Private equity is experiencing the best fundraising climate in years – perhaps ever. In the first half of the year, 224 North America-focused funds closed, raising $133 billion, while globally there have been 412 private equity funds closed, which raised a combined $221.4 billion, surpassing slightly the record $220.8 billion raised in 2008, according to Preqin. (Mergers & Acquisitions newsletter)
Private equity funds have been raising total capital in the hundreds of billions for the last few years, and even before the latest spate of mega-funds, they already had several hundred billion of “dry powder.” Importantly, since private equity managers mostly engage in leveraged buyouts, these amounts have to be viewed in terms of the levered-up total capital they’ll produce. Thus the PE firms will probably add more than a trillion dollars to their buying power this year. Where will it be invested at a time when few assets can be bought at bargain prices? Sellers of private companies, too, tend to set asking prices for their firms based on what cash flows are worth in this low-return world.
I’m not saying private equity isn’t a solution, or even that it’s not the best solution. It’s just that its record fund-raising is yet one more sign of the willingness of investors to trust in the future.
SoftBank Vision Fund
Perhaps the ultimate demonstration of faith in fund managers is SoftBank’s recent raising of $93 billion for its Vision Fund for technology investments – presumably on the way to $100 billion. SoftBank is a Japanese telecom company showing an 18-year annual return of 44% on investments that have included chipmakers, ride-hailing and telecom. But I see issues with the fund:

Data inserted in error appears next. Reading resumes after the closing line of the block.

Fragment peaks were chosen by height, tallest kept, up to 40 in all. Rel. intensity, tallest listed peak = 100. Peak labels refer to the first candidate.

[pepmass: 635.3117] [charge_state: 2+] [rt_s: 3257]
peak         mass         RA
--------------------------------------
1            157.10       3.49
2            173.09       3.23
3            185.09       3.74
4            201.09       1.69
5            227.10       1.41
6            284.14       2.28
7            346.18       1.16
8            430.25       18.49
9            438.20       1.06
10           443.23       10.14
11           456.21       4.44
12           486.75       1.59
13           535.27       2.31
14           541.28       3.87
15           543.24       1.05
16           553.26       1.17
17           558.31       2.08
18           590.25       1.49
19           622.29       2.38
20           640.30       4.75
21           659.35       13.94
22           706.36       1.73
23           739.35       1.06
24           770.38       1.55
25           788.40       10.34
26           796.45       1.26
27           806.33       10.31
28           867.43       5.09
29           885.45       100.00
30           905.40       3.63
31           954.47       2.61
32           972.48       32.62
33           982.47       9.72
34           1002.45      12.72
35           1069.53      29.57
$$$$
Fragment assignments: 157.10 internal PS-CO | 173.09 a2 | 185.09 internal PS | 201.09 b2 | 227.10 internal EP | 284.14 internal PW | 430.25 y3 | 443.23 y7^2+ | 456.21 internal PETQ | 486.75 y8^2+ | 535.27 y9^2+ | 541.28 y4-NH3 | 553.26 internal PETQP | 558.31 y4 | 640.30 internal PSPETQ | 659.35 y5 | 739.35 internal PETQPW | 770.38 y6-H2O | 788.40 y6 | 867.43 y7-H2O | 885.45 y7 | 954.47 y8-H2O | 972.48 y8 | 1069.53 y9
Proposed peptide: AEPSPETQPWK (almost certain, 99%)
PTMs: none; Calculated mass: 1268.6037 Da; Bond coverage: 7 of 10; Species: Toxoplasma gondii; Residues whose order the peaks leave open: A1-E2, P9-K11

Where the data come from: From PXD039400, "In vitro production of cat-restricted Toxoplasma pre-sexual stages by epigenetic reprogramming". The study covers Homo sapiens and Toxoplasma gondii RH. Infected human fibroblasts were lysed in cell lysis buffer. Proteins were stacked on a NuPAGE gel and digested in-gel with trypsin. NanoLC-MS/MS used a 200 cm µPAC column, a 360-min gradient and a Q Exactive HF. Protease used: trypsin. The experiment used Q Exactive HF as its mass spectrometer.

First, SoftBank’s record of investment success has relied heavily on one phenomenal investment. The $20 million Softbank invested in Alibaba in 2000 has grown in value to more than $50 billion. Skill or luck? And extrapolatable?
Second, size matters. In 1999/2000, the venture capital industry got into trouble because it followed massively successful mid-1990s funds of hundreds of millions, with funds of $1-2 billion. The Vision Fund isn’t for startups, but still, can you wisely invest $100 billion in technology?
Third, here’s an organization that has never managed money for third parties, starting the biggest fund in history to do just that. Is their experience transferrable? In all these regards I think the fund indicates a high level of enthusiasm and a low level of skepticism.
Fourth, and perhaps more importantly for my purposes here, I want to spend some time on the fund’s structure. For each 38 cents they put into the fund’s equity, outside investors are required to put 62 cents into preferred units of the fund. On the other hand, SoftBank itself invested $28 billion in equity but nothing in preferred.
- That means when the fund reaches $100 billion, SoftBank will have put up only 28% of the capital but will own 50% of the equity. Adding in management fees and carried interest, its 28% of the capital may give it 60-70% of the gains.